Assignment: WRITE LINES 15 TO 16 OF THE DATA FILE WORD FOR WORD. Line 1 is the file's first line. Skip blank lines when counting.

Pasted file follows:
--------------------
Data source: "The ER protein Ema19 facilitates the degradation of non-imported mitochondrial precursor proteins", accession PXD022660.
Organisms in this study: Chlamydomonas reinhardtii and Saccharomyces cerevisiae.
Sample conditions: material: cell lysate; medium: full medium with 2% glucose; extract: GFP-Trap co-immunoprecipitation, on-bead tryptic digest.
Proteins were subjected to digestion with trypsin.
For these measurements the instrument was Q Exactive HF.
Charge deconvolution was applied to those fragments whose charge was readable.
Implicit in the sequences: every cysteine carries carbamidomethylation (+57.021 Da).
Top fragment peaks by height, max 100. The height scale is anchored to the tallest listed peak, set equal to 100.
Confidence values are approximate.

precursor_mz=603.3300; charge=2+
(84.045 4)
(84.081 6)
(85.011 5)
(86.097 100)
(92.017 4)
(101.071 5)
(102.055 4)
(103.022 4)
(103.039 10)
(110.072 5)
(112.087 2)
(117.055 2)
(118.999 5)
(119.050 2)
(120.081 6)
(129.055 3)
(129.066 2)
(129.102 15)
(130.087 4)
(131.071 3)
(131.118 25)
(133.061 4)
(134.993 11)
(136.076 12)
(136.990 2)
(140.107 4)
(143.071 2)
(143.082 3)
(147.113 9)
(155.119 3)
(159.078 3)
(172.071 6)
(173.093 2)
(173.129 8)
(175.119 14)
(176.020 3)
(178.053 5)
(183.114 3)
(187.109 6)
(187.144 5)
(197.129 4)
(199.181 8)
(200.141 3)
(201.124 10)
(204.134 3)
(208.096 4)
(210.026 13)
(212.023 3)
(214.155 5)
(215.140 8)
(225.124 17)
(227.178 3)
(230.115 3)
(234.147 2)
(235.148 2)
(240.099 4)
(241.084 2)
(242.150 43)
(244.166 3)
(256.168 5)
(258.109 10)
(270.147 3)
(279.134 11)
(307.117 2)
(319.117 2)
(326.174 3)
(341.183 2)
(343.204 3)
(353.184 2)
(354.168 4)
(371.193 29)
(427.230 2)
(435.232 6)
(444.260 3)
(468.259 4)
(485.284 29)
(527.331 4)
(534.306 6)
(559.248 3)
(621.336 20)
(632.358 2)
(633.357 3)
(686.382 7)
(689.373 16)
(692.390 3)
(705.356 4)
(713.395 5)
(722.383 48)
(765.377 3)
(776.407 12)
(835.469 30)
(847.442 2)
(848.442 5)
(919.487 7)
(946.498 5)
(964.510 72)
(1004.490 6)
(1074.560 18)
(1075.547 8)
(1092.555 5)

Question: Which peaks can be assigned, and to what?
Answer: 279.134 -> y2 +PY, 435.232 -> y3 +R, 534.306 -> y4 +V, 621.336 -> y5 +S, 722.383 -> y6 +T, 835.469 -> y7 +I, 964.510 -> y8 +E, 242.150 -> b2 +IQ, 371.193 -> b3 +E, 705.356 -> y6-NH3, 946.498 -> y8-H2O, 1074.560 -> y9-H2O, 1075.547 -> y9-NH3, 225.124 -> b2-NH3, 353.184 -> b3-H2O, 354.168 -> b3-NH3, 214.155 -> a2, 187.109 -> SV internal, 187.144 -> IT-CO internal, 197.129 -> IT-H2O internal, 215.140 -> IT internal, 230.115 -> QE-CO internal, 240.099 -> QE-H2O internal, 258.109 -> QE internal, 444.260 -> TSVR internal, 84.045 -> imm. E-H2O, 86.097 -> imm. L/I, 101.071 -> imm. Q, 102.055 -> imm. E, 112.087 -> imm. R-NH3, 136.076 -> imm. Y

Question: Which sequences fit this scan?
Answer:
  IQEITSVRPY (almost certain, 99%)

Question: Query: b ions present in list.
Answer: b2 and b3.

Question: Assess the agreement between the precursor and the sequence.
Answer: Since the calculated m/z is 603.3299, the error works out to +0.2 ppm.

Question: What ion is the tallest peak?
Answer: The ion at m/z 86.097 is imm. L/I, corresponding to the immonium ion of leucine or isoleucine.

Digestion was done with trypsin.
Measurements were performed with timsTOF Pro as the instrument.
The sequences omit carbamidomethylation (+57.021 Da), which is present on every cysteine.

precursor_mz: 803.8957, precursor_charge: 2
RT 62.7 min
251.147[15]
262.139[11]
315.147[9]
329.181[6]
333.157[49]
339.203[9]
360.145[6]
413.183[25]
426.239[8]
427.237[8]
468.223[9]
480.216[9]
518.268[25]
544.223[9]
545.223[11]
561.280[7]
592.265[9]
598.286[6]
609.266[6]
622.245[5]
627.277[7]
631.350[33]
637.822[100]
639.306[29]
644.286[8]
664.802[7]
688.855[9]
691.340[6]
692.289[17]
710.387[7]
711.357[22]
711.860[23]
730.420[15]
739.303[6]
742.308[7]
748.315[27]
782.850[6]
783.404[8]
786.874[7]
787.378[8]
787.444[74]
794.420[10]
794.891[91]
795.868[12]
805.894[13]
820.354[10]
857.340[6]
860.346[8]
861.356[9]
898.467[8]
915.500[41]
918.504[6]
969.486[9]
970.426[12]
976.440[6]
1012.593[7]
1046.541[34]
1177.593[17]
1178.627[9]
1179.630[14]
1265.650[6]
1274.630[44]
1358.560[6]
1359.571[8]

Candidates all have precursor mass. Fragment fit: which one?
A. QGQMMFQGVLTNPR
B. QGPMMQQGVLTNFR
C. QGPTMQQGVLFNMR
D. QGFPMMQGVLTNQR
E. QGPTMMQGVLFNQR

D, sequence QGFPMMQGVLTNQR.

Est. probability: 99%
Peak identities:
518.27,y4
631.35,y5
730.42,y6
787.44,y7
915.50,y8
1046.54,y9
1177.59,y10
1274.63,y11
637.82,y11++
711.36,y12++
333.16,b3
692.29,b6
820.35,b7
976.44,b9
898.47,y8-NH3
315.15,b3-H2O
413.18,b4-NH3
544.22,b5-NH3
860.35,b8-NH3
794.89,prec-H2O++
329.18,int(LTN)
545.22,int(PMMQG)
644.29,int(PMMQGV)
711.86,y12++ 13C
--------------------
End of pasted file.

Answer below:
(92.017 4)
(101.071 5)